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Mark Goldston Featured

5:44am EDT July 1, 2005
While CEO of internet service provider NetZero, Mark Goldston led the highly publicized 2001 merger of his company and rival Juno to create one of the largest ISPs in the business. Since then, the former Einstein/Noah Bagel Corp. and L.A. Gear executive has been on a growth tear. A marketing guru, Goldston knows how to give consumers what they want. He pioneered the idea of high-speed dial-up connections, forging an active user base of 5.3 million people and annual revenue in excess of $448 million. Goldston has used a combination of organic growth and targeted acquisitions, buying complementary Internet businesses — such as Classmates.com and, most recently, PhotoSite — to strengthen his company’s core. Goldston shares his thoughts on management, focus, core competences and merging rival companies.

We are a very focused enterprise. We are strategic. We are clear in our communication of our goals, and we are clear in the execution and accountability measurements related to those goals. So everybody in the company understands what we’re trying to accomplish, the timetable upon which that has to be accomplished and the measurement of success that we will utilize to determine whether we do a good job.

The fundamental business model that we have is to be the Dell or Southwest Airlines of the Internet. We were in a category where we pioneered the notion of being value-priced. We were the ones who built the low-cost provider model, and we created such an automation-based company that we were able to do what our competitors were doing, with, in some cases, one-seventh to one-tenth the number of employees. So we generated in excess of $700,000 of annual revenue per employee, when most of our competitors were less than half of that. While they had thousands of people, we had hundreds. A lot of that had to do with our investment in state-of-the-art software and hardware architecture that would allow us to scale the company without having to increase our manpower base on a linear basis.

Our core competencies are what drove us to acquire these companies. Our core competencies are our marketing ability, our ability to create scalable software and our ability to bill people on a monthly, recurring basis at a cost that’s virtually lower than anybody in the industry. Those are our three core competencies. So when we look for companies to acquire, they have to fit within our strategy of consumer Internet subscription services, and they have to fit within those three core competencies.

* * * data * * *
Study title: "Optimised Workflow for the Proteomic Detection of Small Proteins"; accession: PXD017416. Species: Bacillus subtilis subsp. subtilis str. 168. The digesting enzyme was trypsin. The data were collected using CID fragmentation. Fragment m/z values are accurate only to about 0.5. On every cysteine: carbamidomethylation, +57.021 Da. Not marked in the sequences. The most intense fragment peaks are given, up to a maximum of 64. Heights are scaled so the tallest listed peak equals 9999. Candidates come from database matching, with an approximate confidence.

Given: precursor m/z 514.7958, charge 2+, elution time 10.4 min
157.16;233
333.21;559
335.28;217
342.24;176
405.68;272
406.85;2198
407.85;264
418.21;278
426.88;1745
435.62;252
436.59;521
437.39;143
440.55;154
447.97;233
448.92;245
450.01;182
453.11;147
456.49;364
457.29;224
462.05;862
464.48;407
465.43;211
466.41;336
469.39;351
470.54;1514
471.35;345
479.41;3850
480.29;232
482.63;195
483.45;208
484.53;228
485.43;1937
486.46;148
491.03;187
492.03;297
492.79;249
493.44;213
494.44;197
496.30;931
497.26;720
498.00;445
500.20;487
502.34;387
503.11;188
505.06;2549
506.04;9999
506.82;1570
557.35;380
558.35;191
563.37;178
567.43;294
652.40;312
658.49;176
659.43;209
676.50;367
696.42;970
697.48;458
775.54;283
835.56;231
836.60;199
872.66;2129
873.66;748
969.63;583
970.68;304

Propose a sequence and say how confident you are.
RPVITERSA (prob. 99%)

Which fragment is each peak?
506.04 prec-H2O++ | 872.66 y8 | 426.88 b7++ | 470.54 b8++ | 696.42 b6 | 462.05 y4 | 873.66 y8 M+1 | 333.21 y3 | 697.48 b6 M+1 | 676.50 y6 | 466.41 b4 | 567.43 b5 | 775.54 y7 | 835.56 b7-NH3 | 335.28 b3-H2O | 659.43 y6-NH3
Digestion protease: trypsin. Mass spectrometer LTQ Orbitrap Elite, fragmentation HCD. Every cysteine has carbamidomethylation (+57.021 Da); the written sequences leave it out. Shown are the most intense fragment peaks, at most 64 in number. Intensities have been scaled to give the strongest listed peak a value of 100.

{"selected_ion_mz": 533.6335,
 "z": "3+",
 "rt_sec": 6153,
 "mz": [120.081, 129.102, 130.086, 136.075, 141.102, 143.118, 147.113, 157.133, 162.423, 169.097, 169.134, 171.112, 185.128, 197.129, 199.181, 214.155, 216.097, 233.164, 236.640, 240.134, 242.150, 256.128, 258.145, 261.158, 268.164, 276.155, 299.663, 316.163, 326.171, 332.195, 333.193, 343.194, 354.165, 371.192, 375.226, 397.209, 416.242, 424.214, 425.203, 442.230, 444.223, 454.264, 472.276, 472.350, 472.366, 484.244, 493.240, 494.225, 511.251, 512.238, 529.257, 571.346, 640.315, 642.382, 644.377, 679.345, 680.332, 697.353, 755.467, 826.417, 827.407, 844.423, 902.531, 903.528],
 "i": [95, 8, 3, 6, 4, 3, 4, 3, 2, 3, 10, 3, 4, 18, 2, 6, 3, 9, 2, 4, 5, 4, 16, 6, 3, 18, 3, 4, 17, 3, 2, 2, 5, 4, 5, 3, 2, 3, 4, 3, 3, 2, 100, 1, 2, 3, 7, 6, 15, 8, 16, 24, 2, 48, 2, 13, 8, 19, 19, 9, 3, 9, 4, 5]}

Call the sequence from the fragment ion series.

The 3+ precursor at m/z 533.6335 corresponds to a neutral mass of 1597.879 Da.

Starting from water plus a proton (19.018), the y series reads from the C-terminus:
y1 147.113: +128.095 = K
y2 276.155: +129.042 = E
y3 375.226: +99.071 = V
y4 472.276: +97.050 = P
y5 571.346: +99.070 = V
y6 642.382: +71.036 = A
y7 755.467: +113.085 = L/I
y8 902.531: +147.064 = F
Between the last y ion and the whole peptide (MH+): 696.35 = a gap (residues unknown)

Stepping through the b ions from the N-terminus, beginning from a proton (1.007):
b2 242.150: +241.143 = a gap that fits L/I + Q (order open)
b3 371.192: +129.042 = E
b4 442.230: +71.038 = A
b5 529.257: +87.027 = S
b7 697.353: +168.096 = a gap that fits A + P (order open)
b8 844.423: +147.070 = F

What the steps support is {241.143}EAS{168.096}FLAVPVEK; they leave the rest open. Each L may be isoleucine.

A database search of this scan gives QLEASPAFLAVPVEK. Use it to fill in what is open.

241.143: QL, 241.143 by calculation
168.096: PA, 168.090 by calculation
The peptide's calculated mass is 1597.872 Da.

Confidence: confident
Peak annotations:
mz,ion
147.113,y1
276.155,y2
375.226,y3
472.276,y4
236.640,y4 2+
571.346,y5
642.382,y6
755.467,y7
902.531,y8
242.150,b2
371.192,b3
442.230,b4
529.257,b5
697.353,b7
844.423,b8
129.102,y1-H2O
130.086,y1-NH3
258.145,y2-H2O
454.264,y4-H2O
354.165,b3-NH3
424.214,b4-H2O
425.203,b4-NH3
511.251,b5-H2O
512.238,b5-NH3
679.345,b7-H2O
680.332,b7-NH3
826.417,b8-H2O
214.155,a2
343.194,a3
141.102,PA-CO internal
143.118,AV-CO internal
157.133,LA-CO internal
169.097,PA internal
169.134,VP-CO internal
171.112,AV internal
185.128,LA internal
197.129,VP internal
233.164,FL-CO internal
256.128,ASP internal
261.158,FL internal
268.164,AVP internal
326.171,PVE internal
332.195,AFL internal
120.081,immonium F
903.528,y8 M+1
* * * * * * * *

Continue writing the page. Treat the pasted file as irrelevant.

The most difficult part of the [NetZero-Juno] merger was creating the spirit that we were one. These were two companies that spent the better part of two years just slugging it out against each other. (They were) very competitive and sued each other several times. The hardest part was getting everyone to understand that business is business, and now we’re all one big happy family and on the same team.

We don’t manage by consensus. You want to get a lot of people’s input and create a forum for spirited debate. You want to allow people to have their day to disagree with what might be the accepted group opinion. But at the end of the day, you have to call the ball. Rarely will we have anybody come to me saying, ‘I wouldn’t have done it this way.’ Our top management has been here together for a long time. So our continuity — the top 40 or 50 people in the company — is virtually unparalleled. If you look at some of the great companies of the Internet — eBay, Amazon or Yahoo — the management teams have turned over. We’ve got people here who have pretty much built this company brick by brick. They’re really living in a house that they’ve built.

I am a real student of marketing. I’ve spent my entire career in marketing and consumer products, so I have a very distinct way of looking at business opportunities, where I tend to do a very sophisticated level of segmentation of the markets I’m thinking of either going into or acquiring companies within.

The best advice that I ever got came from my dad. He passed away right when I got out of graduate school. The first job I took was with Johnson & Johnson. I worked on the marketing team for Tylenol. The best advice he gave me was, ‘You have to be passionate about what you’re doing, but most importantly, you have to try to figure out how to develop your go-to-war skill.’ He said that if they declared World War III tomorrow and we all had to be specialists in something, regardless of how broad your experience and responsibilities are today, what would your specific go-to-war skill be? That one thing that you think you do better than anybody. I decided that my go-to-war skill would be marketing. Even though over the years I’ve done a lot — turnarounds, management and the like — my go-to-war skill has always been my marketing. I always come at something from a marketing bent. And so I seek opportunities that need better marketing. I’m trying to play off my strength.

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